No dispute from a technical standpoint. I also took the chemistry and physics courses that taught me the periodic table of elements and their properties. My comments were based solely upon past experience. Regardless of melting points, molecular weights and all that stuff, I have always had better luck with small jigs and/or jigs with small hook barbs when using pure lead rather than wheel weights. Have tried a couple of times to make use of some free wheel weight lead and have been disappointed in the quality of the casts on small items.
If you want to get rid of lead in the future let the fellas at "Handloads.com" know about it,you could name your own price....If fact just about any firearms forum has a reloading/bullet casting section in their forums,
You are 100% correct on the details of soft lead,hard lead an battery lead(bad news).I cast 40 grain .224 dia squirrel bullets for my .22 Hornet and with proper mold temp and at least 1 1/2 % tin by weight they come out fine with sharp details for the lube grooves (2). I have used range lead with very good results as it is rich in tin and antimony though harder than pure lead.
Some bad info about lead here. Sources? Older style wheel weights (new ones are zinc, bad news...) Spent bullets from backstop at a range, old lead pipes or sheathing. Alloyed lead like the wheel weights contains some antimony and tin, makes it fill in details better than pure soft lead, weighs a little less and melts at a lower temperature. Pure soft lead melts at a much higher temp and unless the metal and mold are up to temperature, it will produce a wrinkled casting. Do not reclaim lead from a car battery. If the dross is exposed to moisture, arsine gas is formed and it is a poison. Scrap yards sometimes have lead in various forms, metal prices are at an all time high, good luck. For more info, Google bullet casting....those guys know how to deal with lead and its various alloys.
Just don't walk in front of the targets at the wrong time. Also, some of the lead may have hardening agents in it. I wouldn't recommend it unless you knew the composition. "Contaminated" lead has a higher melting point and hardens too fast when you put it in a mold. Stuff like tire weights is okay for making large simple jig heads or weights, but will not produce small jigs with fine details...like plastic barbs, eyes, etc.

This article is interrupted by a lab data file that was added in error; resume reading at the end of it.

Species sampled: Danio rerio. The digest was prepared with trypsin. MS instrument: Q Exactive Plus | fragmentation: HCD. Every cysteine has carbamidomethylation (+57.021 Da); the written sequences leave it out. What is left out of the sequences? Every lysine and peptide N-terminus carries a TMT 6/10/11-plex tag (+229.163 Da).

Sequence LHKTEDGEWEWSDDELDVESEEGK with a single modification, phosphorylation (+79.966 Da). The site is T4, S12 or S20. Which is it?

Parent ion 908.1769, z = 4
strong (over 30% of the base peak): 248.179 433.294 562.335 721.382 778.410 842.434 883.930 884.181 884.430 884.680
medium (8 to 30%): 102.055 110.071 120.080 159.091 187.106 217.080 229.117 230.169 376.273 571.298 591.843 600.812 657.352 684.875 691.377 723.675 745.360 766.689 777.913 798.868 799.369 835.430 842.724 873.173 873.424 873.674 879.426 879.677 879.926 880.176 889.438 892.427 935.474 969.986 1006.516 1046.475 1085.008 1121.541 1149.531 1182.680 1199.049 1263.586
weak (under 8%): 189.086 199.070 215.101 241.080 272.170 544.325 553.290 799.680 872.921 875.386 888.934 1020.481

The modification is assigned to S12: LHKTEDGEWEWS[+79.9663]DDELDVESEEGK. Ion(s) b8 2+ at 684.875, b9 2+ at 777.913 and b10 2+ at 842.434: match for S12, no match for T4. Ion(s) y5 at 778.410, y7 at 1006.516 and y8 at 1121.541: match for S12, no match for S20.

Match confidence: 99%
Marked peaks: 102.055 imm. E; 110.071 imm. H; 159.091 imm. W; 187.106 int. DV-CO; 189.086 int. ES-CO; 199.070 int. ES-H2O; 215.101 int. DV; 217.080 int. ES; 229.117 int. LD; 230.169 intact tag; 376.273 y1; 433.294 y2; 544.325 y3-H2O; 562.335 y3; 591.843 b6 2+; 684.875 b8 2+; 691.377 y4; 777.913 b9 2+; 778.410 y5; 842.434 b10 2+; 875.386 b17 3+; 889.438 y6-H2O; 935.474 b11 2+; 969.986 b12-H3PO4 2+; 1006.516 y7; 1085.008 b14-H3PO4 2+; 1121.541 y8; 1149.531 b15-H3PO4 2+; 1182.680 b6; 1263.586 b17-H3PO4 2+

I just started getting things together to cast my own jig heads. The best place that I've found for lead is at fairs. You know the game where you try to shoot out the star, all of the shot used for it is lead. I think it's fairly pure, but we'll see.
Yeah let me know if you get some more. I am new to making my own jigs. So I am just now looking.
I had over 4500 lbs last year and offered it for free with no takers and now its gone and melted. Need to wait for the hospital we are building and I might get some more, all you have to do is take it off the plywood like Tubedude did. He may have some more left. The lead I gave him weighed 22 lbs per SF so a 4' X 8' sheet weighed 704 lbs.
I have never "fluxed" with wax, but the melting pot manufacturers suggest that you do...to reduce buildup inside the pot. I know guys that do and it does not seem to last any longer. Anyway, I would rather catch fish than hold the poor little bees in that hot lead.
I appreciate that Pat. Have you heard of putting bee's wax in the lead to drive out the impurities? I can't wait for the open water to try out more of my jigs. It seems like I make 10-30 hooks a week, but never actually use them.
PM me. I have some good stuff...for free. Know where I can get plenty more too. Don't use the tire weights except on big weights. You need soft pure lead for good molds on small jigheads.
There is lead in lots of things that are routinely discarded. Auto batteries have a nice chunk. Wear protection when dissasembling the batteries and don't smoke.
I haven't done any pouring or bought any lead for several years, but I used to get mine from scrap metal dealers. I haven't looked, but I would think that there should be some listed in the yellow pages.